TEHRAN — Iranian President Hassan Rouhani pledged Monday that his country was about to enter “a year of economic prosperity,” with sanctions lifted, and said his government had delivered on its promises.
His comments referred to last July’s nuclear deal with world powers that is finally expected to be implemented soon, possibly within days.
Speaking near Bushehr, a southern port city on the Gulf, Rouhani, a moderate cleric, also drew attention to elections on February 26 in which his allies are looking to make gains in parliament.
“I promise the nation of Iran that next year, with sanctions behind us and by young people’s efforts, will be a year of economic prosperity,” he said in a speech broadcast on state television.
The government is this week expected to outline its budget for the next Persian year, which starts March 20, and like last year will do so at a time of plunging oil prices.
“This government is running the country with $30 oil and not with $147 dollar oil,” he said, comparing the current price of crude to its value during the era of his hardline predecessor Mahmoud Ahmadinejad.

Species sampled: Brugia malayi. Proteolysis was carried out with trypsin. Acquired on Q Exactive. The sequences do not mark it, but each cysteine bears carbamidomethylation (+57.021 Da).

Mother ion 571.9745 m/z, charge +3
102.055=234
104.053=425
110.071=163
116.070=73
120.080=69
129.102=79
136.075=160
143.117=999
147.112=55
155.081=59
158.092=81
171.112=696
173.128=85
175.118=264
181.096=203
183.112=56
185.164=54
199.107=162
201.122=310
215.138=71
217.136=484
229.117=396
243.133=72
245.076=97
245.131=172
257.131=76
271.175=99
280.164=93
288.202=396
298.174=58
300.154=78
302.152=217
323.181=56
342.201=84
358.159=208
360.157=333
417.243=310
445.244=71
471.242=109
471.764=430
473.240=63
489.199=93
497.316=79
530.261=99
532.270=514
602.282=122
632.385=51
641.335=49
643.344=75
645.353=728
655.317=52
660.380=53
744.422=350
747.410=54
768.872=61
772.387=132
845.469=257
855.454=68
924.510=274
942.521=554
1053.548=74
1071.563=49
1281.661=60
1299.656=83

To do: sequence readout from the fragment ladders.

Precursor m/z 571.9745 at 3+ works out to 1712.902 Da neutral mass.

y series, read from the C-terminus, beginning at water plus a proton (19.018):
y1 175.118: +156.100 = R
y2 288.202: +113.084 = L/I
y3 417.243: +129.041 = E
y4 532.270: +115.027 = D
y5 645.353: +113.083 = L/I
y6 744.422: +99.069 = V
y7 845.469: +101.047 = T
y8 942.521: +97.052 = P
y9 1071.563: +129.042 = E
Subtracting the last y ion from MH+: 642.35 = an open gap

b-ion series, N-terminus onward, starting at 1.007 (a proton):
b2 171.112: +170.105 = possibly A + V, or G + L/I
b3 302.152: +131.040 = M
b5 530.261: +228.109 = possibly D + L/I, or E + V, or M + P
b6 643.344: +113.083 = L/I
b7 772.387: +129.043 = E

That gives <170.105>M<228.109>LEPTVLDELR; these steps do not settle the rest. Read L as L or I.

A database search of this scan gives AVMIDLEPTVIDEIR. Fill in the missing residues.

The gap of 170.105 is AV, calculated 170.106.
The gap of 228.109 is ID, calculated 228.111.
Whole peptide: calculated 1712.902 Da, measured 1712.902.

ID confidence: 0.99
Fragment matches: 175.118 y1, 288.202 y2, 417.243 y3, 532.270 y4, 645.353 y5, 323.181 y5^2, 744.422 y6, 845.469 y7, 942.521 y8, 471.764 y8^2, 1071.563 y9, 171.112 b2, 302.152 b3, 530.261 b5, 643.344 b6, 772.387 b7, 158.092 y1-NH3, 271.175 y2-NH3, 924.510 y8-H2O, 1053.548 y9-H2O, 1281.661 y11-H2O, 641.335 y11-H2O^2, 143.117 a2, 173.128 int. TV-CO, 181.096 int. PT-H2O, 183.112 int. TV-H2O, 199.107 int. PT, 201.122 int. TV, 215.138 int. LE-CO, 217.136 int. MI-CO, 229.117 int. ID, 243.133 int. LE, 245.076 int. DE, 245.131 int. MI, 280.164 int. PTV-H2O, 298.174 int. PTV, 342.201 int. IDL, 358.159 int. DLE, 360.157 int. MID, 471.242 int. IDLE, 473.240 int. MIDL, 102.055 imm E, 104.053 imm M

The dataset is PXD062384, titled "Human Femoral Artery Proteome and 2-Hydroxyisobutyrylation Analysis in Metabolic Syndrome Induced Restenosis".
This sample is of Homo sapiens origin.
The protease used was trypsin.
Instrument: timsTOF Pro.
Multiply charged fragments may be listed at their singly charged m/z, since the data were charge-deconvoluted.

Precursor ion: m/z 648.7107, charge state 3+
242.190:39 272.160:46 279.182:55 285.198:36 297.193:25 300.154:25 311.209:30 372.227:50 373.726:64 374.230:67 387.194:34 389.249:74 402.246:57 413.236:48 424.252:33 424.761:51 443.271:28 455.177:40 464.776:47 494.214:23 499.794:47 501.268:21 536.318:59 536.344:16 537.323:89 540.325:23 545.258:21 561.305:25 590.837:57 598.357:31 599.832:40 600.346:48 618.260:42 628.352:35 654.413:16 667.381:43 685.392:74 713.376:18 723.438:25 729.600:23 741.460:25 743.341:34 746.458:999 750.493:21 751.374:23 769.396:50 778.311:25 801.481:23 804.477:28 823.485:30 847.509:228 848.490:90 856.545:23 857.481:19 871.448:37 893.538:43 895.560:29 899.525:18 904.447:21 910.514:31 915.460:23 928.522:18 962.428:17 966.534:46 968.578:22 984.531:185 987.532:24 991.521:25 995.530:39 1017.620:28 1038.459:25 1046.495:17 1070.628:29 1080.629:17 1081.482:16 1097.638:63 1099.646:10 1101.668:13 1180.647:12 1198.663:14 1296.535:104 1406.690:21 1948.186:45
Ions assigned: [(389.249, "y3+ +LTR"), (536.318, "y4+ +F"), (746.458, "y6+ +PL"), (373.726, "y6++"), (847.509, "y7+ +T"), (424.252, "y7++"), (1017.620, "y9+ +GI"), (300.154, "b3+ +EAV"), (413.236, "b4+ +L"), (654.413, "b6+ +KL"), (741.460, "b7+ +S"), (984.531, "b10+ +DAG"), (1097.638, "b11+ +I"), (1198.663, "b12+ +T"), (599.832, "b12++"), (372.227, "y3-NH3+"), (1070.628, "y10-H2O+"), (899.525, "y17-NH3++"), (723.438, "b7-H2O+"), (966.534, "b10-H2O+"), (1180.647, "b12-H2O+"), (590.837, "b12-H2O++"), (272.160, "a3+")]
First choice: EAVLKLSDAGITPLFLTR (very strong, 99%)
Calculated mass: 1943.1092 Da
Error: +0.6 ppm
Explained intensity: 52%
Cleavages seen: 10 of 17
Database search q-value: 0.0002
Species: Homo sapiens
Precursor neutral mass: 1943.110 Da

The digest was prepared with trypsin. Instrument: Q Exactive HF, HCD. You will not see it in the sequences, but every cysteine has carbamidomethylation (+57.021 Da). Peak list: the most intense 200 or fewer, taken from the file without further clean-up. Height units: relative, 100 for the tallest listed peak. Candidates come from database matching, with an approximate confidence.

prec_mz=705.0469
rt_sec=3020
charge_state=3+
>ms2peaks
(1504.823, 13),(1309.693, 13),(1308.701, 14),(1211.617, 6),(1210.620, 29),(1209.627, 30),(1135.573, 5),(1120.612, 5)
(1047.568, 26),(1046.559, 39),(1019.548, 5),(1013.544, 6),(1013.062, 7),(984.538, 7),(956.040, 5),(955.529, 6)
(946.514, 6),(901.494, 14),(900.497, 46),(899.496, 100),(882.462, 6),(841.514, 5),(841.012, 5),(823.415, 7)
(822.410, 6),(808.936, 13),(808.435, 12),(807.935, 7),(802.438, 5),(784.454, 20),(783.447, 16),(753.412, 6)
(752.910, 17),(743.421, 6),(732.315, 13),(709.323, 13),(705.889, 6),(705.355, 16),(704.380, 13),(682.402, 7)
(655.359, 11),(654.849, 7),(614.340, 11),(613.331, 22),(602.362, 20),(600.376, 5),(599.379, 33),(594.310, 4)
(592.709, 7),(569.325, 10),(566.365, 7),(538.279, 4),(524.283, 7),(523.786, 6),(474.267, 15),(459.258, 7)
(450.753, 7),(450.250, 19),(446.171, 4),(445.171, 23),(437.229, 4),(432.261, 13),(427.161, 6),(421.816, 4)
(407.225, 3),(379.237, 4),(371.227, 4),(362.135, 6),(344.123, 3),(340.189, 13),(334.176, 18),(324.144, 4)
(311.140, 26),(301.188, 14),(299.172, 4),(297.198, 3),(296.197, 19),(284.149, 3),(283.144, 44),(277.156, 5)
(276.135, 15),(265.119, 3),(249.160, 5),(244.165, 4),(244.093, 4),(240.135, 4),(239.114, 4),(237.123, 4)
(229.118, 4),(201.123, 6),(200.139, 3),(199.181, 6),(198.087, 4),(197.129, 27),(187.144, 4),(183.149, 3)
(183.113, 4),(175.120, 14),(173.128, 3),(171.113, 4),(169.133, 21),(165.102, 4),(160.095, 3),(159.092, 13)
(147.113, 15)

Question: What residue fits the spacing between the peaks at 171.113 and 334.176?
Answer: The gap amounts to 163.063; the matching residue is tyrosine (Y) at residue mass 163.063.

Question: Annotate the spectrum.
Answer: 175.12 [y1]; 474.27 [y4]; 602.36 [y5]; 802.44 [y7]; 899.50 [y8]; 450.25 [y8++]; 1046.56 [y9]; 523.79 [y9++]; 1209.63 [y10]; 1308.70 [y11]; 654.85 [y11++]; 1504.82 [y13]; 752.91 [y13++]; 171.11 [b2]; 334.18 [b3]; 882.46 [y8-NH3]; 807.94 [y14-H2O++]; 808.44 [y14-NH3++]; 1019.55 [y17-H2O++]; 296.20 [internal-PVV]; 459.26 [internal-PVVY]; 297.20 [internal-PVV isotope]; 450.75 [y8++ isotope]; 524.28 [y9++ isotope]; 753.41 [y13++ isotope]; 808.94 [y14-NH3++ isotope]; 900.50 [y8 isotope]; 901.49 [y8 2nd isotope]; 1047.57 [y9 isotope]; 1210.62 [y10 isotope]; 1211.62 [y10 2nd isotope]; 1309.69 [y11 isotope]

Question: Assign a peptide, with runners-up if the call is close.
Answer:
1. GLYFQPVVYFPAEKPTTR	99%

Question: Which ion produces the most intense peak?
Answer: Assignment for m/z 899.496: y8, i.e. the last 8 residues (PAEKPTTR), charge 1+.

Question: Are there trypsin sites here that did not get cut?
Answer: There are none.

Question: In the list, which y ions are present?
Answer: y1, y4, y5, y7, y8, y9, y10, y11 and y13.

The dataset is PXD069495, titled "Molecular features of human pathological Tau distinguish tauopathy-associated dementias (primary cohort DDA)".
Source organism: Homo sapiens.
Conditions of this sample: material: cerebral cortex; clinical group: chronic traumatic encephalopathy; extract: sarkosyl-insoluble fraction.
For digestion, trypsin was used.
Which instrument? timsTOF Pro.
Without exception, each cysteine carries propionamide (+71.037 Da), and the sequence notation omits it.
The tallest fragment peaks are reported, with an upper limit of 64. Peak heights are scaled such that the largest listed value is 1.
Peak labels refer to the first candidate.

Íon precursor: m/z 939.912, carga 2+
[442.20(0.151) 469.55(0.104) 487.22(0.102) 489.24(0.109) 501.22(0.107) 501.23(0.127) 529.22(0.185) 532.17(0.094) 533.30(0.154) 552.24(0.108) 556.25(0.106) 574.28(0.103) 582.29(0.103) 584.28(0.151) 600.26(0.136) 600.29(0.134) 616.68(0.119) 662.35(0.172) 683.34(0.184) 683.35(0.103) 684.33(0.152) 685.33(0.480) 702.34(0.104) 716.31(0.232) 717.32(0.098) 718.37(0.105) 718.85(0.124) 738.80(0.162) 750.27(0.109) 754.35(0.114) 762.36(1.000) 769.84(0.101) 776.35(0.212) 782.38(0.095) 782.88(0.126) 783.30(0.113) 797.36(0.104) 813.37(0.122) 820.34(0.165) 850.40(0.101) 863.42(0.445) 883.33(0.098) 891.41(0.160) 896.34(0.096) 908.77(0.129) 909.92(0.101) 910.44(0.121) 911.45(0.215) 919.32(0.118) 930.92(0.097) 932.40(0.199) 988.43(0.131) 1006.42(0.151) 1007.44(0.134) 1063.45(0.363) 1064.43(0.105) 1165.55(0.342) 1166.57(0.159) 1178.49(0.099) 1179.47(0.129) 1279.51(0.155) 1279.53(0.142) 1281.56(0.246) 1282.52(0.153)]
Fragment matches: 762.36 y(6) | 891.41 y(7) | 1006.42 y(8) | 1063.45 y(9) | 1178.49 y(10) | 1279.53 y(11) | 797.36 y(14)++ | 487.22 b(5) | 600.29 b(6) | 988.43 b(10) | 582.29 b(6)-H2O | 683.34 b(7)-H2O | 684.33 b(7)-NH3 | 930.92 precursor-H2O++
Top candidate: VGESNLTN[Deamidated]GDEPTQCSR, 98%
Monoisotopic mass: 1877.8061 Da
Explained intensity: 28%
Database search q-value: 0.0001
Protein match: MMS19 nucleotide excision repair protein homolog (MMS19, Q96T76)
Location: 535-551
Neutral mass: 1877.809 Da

“The government is running the country under sanctions not under normal circumstances. God willing, in the coming days we will witness a wrapping up of the sanctions scroll in this country.”
Rouhani said his cabinet “was proud to have been able to curb inflation despite all difficulties” and said the economy will be shown to have grown by the end of the current year.
Inflation was more than 40 percent when Rouhani came to power in August 2013 but it has since fallen to 13 percent, according to the national statistics agency.
On the back of the deal on Iran’s nuclear program — the Islamic republic has always denied seeking a bomb but agreed to curbs on its atomic activities in return for sanctions relief — Rouhani wants to make greater inroads in domestic policy.
If the president’s allies poll well they could swing the balance of power away from conservatives in the 290-member parliament, potentially leading to social and political reforms he promised before being elected in 2013.
But Rouhani has faced criticism from hardline groups about the nuclear deal, with opponents warning it could lead to “infiltration” by the United States and derailment of Iran’s revolutionary principles.
The US led the nuclear talks, which also involved Britain, China, France, Russia and Germany.
On the same day as the parliamentary polls, the electorate will pick 88 members for the Assembly of Experts, a committee of clerics that monitors the work of Iran’s supreme leader Ayatollah Ali Khamenei.
The Assembly has the power to dismiss Khamenei, who is 76 and has led the Islamic republic since 1989. But its more likely and most crucial role will be to pick his successor.